Crimson Tide: the heroes' homecoming
Wednesday's extraordinary events in Istanbul sent Liverpool into a frenzy of celebration. Ian Herbert joined the 250,000-strong crowd and found himself swept away on a red wave of emotion
Friday 27 May 2005
The 21 years that have elapsed since Liverpool last got their hands on the European Champions' Cup have been filled with more false hopes, defeat and grief than the city cares to remember. But the rediscovered pleasures of success were all the sweeter for the wait as the jug-eared trophy was lifted out into the sunshine of John Lennon Airport yesterday evening.
Barely a lamppost or a flat roof (going to photographers for £20 a pitch) went unclaimed for a parade of a trophy that brought 250,000 to the streets and culminated on the Edwardian St George's Plateau in the city centre.
Judging by the vast crowds that gathered outside Anfield from 11am, only souvenir sellers were contributing much to the city's GDP. The club shop was closed, its staff apparently stuck on a delayed charter flight from Istanbul, so 150 fans found something else to queue for: "winners' T-shirts", promoted on a handwritten poster taped to the wall of the Christ Church.
Midday came with no sign of the shirts that, one of their prospective sellers confided, would "probably fetch £8" if they ever arrived. When they did show up in all their garish glory, there was a stampede. "Calm down! Can we stop now, 'cos we'll get carried away," pleaded one trader as a multitude of hands reached into his bags.
Across the road, red sombreros had replaced the "Istanbul 2005" fez (popular in the pubs on Wednesday night) as essential headgear. Red flags doubled as an a elegant sari for Louise Summers, from Nottingham, and a summer coat for Macey, a Staffordshire terrier who had been "celebrating in the street" on Wednesday night, according to his owner, Terry Seddon.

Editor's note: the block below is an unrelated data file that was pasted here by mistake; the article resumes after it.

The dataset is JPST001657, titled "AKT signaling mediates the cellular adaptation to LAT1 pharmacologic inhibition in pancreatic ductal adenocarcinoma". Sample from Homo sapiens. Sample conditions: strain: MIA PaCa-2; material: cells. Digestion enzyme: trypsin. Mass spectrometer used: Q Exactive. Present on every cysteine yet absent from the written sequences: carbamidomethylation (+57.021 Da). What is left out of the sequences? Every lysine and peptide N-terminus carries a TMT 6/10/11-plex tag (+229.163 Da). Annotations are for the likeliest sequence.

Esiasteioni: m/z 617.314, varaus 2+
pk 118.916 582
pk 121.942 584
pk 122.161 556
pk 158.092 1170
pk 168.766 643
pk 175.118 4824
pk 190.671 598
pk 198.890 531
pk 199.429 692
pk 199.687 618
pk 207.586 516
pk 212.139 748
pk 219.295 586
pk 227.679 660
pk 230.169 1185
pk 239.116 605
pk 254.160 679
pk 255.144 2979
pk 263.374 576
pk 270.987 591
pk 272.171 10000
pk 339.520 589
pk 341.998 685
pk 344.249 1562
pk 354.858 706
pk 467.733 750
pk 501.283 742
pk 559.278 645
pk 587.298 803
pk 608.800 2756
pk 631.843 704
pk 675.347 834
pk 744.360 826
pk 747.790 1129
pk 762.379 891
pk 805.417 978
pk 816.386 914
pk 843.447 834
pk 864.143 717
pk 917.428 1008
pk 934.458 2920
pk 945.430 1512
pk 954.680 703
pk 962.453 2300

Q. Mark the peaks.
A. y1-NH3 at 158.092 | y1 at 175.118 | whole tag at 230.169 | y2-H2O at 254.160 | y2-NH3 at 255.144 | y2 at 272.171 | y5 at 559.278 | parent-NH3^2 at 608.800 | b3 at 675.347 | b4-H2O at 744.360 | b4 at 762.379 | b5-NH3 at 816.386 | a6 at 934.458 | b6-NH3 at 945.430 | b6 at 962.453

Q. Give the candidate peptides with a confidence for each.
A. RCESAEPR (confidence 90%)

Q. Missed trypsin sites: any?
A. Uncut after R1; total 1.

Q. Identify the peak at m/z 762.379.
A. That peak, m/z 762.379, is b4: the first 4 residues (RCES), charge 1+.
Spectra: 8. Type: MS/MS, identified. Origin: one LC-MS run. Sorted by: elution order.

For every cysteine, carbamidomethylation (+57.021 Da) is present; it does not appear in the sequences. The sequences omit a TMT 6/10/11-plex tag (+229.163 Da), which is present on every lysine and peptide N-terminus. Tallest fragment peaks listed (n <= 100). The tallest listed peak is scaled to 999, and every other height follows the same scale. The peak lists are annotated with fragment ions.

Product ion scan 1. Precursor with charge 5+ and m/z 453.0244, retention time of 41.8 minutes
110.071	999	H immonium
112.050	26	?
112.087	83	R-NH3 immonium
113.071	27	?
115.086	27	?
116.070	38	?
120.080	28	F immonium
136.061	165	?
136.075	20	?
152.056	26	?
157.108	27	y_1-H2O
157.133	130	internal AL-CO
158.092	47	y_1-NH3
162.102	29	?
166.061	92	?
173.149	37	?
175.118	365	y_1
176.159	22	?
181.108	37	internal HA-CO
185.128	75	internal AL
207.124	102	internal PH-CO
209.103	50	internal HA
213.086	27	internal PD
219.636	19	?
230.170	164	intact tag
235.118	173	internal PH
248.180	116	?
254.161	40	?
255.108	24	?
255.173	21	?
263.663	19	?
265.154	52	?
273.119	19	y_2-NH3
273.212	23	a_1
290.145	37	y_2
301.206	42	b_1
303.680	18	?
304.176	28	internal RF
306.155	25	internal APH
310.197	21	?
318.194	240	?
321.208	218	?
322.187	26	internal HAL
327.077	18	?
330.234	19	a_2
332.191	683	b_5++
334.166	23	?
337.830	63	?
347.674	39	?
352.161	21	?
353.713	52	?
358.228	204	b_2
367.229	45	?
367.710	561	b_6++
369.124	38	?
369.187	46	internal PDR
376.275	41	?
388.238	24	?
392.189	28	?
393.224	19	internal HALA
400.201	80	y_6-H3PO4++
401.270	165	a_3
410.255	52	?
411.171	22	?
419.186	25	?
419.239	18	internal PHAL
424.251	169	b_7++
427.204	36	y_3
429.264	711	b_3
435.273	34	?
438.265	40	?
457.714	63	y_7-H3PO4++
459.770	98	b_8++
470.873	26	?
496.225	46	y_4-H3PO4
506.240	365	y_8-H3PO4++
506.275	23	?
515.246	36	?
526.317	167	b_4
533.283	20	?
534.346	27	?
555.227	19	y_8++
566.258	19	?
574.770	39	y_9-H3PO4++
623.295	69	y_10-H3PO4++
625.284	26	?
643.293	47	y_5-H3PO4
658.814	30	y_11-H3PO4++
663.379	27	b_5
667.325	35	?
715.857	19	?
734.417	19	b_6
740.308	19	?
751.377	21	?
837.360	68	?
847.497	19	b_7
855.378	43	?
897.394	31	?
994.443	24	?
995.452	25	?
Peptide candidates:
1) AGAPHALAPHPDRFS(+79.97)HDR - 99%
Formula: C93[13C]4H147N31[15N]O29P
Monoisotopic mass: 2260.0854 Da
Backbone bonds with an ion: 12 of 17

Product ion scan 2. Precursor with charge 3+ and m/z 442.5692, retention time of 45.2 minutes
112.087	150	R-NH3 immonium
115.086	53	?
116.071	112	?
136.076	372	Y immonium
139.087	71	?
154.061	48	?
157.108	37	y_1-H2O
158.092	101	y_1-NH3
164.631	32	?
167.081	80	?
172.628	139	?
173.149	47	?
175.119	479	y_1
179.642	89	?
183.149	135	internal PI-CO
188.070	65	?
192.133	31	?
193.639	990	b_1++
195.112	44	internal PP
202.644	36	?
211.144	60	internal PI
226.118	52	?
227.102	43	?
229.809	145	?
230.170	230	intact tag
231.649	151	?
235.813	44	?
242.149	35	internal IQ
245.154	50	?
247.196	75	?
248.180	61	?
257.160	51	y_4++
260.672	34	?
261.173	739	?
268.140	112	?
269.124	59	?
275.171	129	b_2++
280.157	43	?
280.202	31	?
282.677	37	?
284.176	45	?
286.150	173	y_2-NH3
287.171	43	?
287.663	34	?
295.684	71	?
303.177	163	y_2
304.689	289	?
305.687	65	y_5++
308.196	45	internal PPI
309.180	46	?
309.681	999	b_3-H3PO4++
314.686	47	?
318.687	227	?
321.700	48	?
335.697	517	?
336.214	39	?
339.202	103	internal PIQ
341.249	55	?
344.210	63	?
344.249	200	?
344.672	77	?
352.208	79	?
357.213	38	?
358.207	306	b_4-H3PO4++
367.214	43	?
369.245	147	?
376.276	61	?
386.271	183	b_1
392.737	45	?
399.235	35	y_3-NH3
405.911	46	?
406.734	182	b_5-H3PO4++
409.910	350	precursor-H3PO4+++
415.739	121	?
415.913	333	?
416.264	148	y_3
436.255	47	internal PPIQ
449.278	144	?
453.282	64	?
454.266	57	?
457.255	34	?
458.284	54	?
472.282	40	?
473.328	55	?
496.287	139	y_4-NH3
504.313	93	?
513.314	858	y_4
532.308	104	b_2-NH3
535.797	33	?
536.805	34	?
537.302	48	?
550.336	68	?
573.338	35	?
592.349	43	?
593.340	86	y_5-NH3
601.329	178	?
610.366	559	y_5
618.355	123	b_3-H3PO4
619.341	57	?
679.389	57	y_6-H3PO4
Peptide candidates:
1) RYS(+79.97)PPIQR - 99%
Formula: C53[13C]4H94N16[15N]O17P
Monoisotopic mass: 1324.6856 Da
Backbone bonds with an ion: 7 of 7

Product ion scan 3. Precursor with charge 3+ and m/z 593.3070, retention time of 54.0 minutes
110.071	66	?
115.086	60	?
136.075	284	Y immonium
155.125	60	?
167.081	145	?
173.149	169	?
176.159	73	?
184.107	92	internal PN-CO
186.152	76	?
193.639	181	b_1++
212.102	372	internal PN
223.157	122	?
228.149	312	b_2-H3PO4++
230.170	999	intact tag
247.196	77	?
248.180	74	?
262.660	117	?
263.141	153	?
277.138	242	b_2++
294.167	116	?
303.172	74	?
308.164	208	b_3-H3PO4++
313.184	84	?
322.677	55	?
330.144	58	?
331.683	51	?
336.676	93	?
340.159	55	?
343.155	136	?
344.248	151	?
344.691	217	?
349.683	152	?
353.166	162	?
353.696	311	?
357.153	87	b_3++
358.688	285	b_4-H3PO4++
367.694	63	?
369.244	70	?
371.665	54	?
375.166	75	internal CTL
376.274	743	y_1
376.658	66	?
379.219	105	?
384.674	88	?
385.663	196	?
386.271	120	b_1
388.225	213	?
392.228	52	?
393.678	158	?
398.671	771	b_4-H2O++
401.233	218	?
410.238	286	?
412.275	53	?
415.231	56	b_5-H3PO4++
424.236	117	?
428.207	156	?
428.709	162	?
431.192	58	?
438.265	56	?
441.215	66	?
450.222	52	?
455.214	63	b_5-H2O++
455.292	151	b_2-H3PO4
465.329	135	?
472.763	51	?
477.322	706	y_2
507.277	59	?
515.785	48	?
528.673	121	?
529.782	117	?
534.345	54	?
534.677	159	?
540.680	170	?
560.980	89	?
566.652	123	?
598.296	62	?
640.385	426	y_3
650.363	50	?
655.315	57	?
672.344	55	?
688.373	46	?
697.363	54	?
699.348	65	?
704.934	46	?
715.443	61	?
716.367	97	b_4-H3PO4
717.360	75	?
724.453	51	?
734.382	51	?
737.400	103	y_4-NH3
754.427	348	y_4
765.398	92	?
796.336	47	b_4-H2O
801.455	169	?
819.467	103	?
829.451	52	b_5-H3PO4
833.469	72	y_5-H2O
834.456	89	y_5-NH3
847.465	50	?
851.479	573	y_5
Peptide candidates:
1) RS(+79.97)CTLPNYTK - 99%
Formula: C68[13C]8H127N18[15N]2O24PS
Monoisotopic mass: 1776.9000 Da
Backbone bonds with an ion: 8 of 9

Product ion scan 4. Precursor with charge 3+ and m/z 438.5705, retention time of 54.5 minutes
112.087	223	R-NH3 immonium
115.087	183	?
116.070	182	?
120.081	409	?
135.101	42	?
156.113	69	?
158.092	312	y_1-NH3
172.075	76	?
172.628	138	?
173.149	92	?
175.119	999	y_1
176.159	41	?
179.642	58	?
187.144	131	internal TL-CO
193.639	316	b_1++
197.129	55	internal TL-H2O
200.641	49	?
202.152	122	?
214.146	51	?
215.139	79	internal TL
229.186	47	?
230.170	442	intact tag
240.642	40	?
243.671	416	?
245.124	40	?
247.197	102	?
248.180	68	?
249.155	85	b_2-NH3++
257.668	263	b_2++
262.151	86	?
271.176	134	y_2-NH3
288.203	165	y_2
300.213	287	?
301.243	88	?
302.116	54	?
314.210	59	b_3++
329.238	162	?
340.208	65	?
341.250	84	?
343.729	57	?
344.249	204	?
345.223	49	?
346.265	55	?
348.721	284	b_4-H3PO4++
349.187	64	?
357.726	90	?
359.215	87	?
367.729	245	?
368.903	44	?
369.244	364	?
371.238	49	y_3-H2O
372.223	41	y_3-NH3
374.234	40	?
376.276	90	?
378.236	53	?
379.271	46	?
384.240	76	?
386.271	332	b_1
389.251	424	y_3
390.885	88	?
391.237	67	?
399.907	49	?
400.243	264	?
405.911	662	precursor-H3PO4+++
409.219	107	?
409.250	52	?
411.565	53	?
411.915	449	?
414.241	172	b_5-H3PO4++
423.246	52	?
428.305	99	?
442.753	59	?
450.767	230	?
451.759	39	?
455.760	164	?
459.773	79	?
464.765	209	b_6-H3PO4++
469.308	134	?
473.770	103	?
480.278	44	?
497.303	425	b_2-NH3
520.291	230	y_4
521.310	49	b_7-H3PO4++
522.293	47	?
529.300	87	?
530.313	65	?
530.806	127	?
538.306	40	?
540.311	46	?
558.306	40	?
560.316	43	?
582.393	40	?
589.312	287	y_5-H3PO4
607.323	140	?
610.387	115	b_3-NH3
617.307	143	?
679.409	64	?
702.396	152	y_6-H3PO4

When Marks & Spencer is getting in on the act, you know it must something big. The "Istanbul 2005" white ladies' fitted T-shirt (£8.99, although you'll never be able to lay hands on one) has been declared the month's best-selling line in the Liverpool store's Per Una range.
Even the local second-hand car dealership, Georgesons, was getting in the act with its "cup specials" - red vehicles bearing the names of Liverpool's goalscorers. Vladimir Smicer might consider himself worthy of more than a P-reg Hyundai Coupe with 70,000 miles on the clock, but you sell what you can on days like this.
Local businesses, represented by the "Downtown Liverpool" group, predicted that European success may bring millions of pounds to the city, especially if Liverpool are granted a place in next year's tournament despite finishing outside the Premiership's qualification places this season. The derelict state of some of Anfield's back streets suggest that the 2008 European "Capital of Culture" badly needs the cash. The district's economic fortunes have been as painful as its football team's in the past two decades.
But for now there is only the feverish afterglow that drew Jim Wicklow, 50, from his home in Belfast to Anfield's Hillsborough memorial.
"The events of the last 21 years - the Heysel disaster as well as Hillsborough - create a more emotional tie than most clubs know," he said. A bouquet before him remembered "Andrew - a son, brother, uncle", who was barely into manhood when he died at Hillsborough. He would have been 40 this week.
And then there was Graham Whittall of Guildford. Mr Whittall went to work yesterday and begged for the day off so he could witness the homecoming. His boss, a Manchester United fan, told him: "Get yourself to Liverpool. You need to be there." Mr Whittall sent his wife to get their son Andrew, aged seven, from school. Fortunately, his teachers were equally understanding.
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